Here’s an unsettling piece of news:
Geneia, a Healthcare IT company, recently queried 400 physicians and found they scored 3.7 out of 5 on a “misery index.” Heather Lavoie, COO of Geneia, commented, “It’s a little alarming and shocking at the extent to which physicians are dissatisfied.”
But it is alarming.
Tait Shanafelt MD and his group at Mayo Clinic reported in 2012 on a study of 27,276 physicians from the AMA Masterfile (7288 physicians returned their survey). Nearly half reported at least one symptom of burnout. The highest rates were in front line specialties – family medicine, internal medicine, emergency medicine. Other data shows that 12% of male and 18% of female physicians report being depressed. 300-400 physicians commit suicide each year.
With all the changes in healthcare, how could we not feel off balance? But given that the changes are eroding physicians’ autonomy in making appropriate decisions for patients, depriving us of the time to carefully consider what’s best for each patient, and undermining the fulfilling relationships that give meaning to medical practices, how could we not feel unhappy?
So I wonder, when are we going to do something about it?
Ahhh…you wonder. What can we do?
For one, we can look to the literature. Shanafelt et al showed that a biweekly, hour-long facilitated group for physicians, incorporating mindfulness, reflection, shared experience, and small group learning for 9 months resulted in significant improvement in empowerment and engagement at work; decreased feelings of depersonalization, emotional exhaustion, and overall burnout; and an improved sense that their work was meaningful. Mayo Clinic gave each participating physician paid time off for the group – certainly a wise investment, given the cost to the medical group of keeping or replacing a burned out physician. Another effective intervention was a 12 week program of exercise, which resulted in a significant increase in quality of life and a decrease in the feeling of burnout among residents and fellows at Mayo Clinic. A study of first year residents revealed that practicing mindfulness and self-compassion were the most effective building blocks for resilience and protection against burnout.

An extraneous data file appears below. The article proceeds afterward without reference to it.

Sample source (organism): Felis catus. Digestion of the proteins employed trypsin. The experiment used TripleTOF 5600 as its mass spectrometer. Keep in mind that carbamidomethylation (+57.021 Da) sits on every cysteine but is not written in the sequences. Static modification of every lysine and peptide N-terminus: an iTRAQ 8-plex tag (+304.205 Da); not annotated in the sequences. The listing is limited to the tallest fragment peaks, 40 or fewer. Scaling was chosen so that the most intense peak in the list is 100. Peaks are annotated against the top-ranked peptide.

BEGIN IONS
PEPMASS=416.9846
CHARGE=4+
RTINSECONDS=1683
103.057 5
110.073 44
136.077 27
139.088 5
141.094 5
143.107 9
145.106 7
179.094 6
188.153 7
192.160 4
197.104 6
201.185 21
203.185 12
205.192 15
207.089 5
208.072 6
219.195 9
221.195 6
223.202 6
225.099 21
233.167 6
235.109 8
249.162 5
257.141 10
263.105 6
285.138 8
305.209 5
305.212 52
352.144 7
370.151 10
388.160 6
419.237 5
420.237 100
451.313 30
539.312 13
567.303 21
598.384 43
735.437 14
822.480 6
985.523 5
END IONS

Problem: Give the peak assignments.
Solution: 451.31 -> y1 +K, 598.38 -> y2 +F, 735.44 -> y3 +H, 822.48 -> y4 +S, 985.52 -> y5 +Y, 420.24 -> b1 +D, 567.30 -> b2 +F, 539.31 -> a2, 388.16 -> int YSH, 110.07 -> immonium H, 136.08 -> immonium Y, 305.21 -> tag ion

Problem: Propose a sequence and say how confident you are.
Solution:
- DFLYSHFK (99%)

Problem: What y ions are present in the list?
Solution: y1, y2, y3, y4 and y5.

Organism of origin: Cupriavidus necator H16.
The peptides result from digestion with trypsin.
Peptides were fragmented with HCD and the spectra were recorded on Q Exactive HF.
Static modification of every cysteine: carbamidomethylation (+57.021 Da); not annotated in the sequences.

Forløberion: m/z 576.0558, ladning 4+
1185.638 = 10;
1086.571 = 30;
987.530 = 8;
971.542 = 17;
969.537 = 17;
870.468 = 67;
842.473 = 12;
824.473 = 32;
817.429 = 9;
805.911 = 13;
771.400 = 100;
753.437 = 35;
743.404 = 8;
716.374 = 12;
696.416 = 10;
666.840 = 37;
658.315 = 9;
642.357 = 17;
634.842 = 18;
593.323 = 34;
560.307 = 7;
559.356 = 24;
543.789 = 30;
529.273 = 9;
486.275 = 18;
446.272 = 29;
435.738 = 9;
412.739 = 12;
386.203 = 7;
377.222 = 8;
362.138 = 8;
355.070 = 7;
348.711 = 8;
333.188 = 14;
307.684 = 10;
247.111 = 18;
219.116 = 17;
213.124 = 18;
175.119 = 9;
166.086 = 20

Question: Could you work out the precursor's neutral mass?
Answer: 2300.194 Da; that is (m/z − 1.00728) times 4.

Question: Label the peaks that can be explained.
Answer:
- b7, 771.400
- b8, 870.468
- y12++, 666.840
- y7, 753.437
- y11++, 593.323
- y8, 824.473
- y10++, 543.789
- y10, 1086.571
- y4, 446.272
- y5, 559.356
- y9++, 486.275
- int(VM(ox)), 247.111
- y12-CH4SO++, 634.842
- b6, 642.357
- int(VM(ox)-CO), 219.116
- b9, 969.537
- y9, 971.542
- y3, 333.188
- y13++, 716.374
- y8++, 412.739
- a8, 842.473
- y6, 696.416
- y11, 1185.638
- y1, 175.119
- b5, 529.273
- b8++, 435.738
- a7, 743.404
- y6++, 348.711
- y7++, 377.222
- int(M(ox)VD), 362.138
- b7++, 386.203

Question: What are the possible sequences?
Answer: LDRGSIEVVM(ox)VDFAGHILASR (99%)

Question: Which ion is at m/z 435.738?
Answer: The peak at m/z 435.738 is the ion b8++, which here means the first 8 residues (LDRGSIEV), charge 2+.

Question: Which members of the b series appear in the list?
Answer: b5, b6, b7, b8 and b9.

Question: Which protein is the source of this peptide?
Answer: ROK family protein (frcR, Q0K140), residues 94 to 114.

Gail Gazelle and her group in Boston reported on the success of personal coaching to provide physicians with an enhanced sense of personal power, connection to their work and alleviation of symptoms of burnout.
In our offices, we can create reasonable expectations for ourselves and erect the necessary boundaries with our patients to sustain them. Letting patients know how much time we have to care for their concerns can help us prioritize with them the most pressing or bothersome issues. Explaining that we WISH we had more time, but will be happy to address the remaining concerns at their next visit, allows us to teach patients what they can expect.
Individually, we can each spend a few minutes each day focusing on our successes, rather than our failures. Daily entries in Rachel Remen MD’s Three Question Journal can help us notice the joy that already exists within each day: What surprised me today? What moved me or touched me today? What inspired me today?
So let’s take a stand for our profession and our lives. While the winds of change continue to buffet us, we have strengths we can harness, perspectives we can shift, and concrete, proven strategies we can implement to begin to restore our love of being a doctor.